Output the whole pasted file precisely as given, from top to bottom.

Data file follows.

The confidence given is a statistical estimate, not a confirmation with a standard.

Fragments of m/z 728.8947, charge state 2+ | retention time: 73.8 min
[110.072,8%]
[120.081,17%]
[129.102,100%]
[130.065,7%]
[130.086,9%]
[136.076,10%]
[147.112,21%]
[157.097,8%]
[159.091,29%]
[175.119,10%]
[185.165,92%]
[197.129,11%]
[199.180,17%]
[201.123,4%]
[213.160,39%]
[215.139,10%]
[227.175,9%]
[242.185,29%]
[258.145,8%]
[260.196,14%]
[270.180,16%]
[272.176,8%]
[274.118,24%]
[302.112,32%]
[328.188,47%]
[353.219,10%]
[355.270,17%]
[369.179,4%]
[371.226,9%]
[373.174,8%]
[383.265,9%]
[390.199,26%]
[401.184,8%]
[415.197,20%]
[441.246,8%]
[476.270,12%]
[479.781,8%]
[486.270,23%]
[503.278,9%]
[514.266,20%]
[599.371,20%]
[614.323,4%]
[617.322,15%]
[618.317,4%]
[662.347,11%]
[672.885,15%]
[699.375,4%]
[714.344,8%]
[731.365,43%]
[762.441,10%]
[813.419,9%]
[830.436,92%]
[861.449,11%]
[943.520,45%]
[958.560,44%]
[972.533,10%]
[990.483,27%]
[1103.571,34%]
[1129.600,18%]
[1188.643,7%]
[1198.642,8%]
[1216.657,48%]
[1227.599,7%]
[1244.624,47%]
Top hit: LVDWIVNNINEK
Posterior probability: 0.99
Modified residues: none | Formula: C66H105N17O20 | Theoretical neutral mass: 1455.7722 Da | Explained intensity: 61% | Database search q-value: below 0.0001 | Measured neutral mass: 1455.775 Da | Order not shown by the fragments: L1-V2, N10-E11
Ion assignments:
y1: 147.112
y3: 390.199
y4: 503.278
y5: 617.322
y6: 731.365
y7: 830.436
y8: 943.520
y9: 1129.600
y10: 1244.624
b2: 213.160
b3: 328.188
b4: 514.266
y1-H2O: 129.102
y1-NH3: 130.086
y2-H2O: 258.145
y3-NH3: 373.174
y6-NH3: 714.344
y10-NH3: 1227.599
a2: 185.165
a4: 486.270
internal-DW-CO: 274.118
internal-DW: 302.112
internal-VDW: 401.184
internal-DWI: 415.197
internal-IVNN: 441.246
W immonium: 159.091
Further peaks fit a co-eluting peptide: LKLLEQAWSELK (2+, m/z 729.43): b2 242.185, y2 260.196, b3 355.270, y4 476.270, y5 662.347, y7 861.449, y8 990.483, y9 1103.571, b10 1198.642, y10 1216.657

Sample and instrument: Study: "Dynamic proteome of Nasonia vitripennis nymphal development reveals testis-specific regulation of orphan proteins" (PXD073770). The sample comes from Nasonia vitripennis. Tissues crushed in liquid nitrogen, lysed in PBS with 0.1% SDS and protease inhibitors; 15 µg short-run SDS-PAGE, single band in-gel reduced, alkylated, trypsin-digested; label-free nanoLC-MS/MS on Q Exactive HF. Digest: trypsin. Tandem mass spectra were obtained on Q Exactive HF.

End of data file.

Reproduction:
The confidence given is a statistical estimate, not a confirmation with a standard.

Fragments of m/z 728.8947, charge state 2+ | retention time: 73.8 min
[110.072,8%]
[120.081,17%]
[129.102,100%]
[130.065,7%]
[130.086,9%]
[136.076,10%]
[147.112,21%]
[157.097,8%]
[159.091,29%]
[175.119,10%]
[185.165,92%]
[197.129,11%]
[199.180,17%]
[201.123,4%]
[213.160,39%]
[215.139,10%]
[227.175,9%]
[242.185,29%]
[258.145,8%]
[260.196,14%]
[270.180,16%]
[272.176,8%]
[274.118,24%]
[302.112,32%]
[328.188,47%]
[353.219,10%]
[355.270,17%]
[369.179,4%]
[371.226,9%]
[373.174,8%]
[383.265,9%]
[390.199,26%]
[401.184,8%]
[415.197,20%]
[441.246,8%]
[476.270,12%]
[479.781,8%]
[486.270,23%]
[503.278,9%]
[514.266,20%]
[599.371,20%]
[614.323,4%]
[617.322,15%]
[618.317,4%]
[662.347,11%]
[672.885,15%]
[699.375,4%]
[714.344,8%]
[731.365,43%]
[762.441,10%]
[813.419,9%]
[830.436,92%]
[861.449,11%]
[943.520,45%]
[958.560,44%]
[972.533,10%]
[990.483,27%]
[1103.571,34%]
[1129.600,18%]
[1188.643,7%]
[1198.642,8%]
[1216.657,48%]
[1227.599,7%]
[1244.624,47%]
Top hit: LVDWIVNNINEK
Posterior probability: 0.99
Modified residues: none | Formula: C66H105N17O20 | Theoretical neutral mass: 1455.7722 Da | Explained intensity: 61% | Database search q-value: below 0.0001 | Measured neutral mass: 1455.775 Da | Order not shown by the fragments: L1-V2, N10-E11
Ion assignments:
y1: 147.112
y3: 390.199
y4: 503.278
y5: 617.322
y6: 731.365
y7: 830.436
y8: 943.520
y9: 1129.600
y10: 1244.624
b2: 213.160
b3: 328.188
b4: 514.266
y1-H2O: 129.102
y1-NH3: 130.086
y2-H2O: 258.145
y3-NH3: 373.174
y6-NH3: 714.344
y10-NH3: 1227.599
a2: 185.165
a4: 486.270
internal-DW-CO: 274.118
internal-DW: 302.112
internal-VDW: 401.184
internal-DWI: 415.197
internal-IVNN: 441.246
W immonium: 159.091
Further peaks fit a co-eluting peptide: LKLLEQAWSELK (2+, m/z 729.43): b2 242.185, y2 260.196, b3 355.270, y4 476.270, y5 662.347, y7 861.449, y8 990.483, y9 1103.571, b10 1198.642, y10 1216.657

Sample and instrument: Study: "Dynamic proteome of Nasonia vitripennis nymphal development reveals testis-specific regulation of orphan proteins" (PXD073770). The sample comes from Nasonia vitripennis. Tissues crushed in liquid nitrogen, lysed in PBS with 0.1% SDS and protease inhibitors; 15 µg short-run SDS-PAGE, single band in-gel reduced, alkylated, trypsin-digested; label-free nanoLC-MS/MS on Q Exactive HF. Digest: trypsin. Tandem mass spectra were obtained on Q Exactive HF.